Weekly Update - The First Countdown - US election primer
The election race
Joe Biden leads Donald Trump by a wide margin in opinion polls, betting odds and online prediction markets, wider than Hillary Clinton enjoyed at the same point in the 2016 campaign. However, a majority of votes nationwide does not necessarily translate into a majority in the electoral college – a swing towards Trump in a few large states could quickly change the dynamic of the race. We believe that Biden will end up in the White House but with a narrower majority than expected by markets and that the Senate might remain in Republican hands, acting as a counterweight to the Democrat’s
Background to the elections
The coronavirus pandemic has hit the US harder than almost any other developed economy in terms of confirmed cases and deaths. Moreover, despite exhortations from the President, restrictions on activity remain relatively high and mobility measures are well down on normal levels. The Federal Reserve acted promptly with rate cuts and asset purchases and is set to keep policy easy for years to come. After a dramatic Q2 slump, activity recovered quite rapidly initially but the pace
has slowed in recent weeks. With supplementary unemployment benefits set to disappear, more fiscal stimulus is needed but negotiations in Congress have failed to make progress. A deal looks unlikely before the election.
Donald Trump is campaigning on his track record of tax cuts, deregulation and a preference for bilateral engagement rather than via multilateral institutions. Joe Biden’s policy platform is much more detailed, as befits the challenger. He plans to reverse much of Trump’s tax cuts on corporations, enhance Obamacare, raise minimum wages, boost green investment spending, R&D in technology and federal procurement from American companies, a package which would deepen deficits but boost long-term growth prospects.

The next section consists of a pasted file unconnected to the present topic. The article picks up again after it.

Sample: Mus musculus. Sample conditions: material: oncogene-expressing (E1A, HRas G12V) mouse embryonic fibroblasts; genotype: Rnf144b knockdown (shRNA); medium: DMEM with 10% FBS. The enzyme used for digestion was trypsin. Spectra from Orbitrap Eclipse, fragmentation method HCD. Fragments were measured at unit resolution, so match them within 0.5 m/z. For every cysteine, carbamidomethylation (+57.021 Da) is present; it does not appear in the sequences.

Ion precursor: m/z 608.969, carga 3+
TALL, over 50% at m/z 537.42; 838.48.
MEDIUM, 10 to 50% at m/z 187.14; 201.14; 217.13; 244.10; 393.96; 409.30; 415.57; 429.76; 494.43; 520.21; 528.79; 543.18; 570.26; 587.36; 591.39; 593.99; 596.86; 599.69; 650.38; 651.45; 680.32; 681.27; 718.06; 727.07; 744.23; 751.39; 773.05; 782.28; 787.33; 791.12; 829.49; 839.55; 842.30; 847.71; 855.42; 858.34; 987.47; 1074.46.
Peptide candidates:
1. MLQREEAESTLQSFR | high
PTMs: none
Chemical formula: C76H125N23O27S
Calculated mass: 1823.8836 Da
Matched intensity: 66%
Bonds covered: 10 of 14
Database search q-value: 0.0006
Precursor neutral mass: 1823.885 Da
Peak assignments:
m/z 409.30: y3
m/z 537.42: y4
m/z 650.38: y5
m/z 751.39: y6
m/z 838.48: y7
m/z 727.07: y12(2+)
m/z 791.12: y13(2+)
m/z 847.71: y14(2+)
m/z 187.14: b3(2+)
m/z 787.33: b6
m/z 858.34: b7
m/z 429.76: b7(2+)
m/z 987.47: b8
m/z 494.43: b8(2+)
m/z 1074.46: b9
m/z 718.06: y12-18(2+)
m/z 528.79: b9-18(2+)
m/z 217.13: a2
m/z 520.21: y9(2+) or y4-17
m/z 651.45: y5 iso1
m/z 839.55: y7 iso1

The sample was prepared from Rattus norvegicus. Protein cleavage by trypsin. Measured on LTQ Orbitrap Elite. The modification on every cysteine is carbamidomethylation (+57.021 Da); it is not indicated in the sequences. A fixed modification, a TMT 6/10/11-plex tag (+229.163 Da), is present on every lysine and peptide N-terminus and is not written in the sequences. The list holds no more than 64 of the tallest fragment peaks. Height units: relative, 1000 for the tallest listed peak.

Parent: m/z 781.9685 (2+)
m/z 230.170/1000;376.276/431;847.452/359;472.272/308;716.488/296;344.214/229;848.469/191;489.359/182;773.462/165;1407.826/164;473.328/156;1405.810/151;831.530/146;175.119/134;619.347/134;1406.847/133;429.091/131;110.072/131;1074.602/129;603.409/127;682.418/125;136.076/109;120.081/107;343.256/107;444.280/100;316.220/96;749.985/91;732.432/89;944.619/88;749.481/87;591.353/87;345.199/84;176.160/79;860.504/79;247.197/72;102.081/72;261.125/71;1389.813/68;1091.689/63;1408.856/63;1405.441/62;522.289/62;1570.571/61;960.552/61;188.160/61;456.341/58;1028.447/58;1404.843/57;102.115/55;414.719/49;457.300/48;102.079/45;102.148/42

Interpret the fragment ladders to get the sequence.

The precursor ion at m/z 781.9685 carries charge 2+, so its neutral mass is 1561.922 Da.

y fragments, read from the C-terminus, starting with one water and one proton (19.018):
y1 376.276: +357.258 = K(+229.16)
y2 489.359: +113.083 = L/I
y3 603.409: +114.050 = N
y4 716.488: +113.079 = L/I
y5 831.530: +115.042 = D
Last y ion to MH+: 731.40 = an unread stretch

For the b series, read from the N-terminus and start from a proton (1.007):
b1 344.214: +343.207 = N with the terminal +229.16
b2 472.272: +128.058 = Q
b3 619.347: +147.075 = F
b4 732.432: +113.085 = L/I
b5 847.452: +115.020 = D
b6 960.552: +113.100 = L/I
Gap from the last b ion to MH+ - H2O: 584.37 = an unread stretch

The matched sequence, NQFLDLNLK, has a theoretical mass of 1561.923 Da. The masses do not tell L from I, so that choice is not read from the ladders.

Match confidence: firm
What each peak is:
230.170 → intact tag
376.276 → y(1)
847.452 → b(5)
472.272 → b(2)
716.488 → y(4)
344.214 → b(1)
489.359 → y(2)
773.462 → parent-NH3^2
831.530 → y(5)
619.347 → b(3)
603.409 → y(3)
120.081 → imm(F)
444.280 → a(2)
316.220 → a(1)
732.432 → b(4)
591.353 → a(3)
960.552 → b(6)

Impact on the markets
Neither candidate’s policy platform is likely to be positive for the US dollar, with Biden’s likely to exert more downward pressure than Trump’s. Biden’s policies are more business-unfriendly, especially his focus on higher taxes and tighter regulation. However, full implementation of his promises is unlikely unless the Democrats win both houses in Congress. Nevertheless, equity markets tend to rise in the aftermath of elections, with the exception of the two most recent bear markets.
Although economic growth looks sluggish, monetary policy remains very supportive and fiscal stimulus is likely after the election, with a Biden victory ensuring a larger package. All in all, US equities remain richly valued in our view – which limits the scope for continued outperformance – but this policy mix represents a rather supportive backdrop.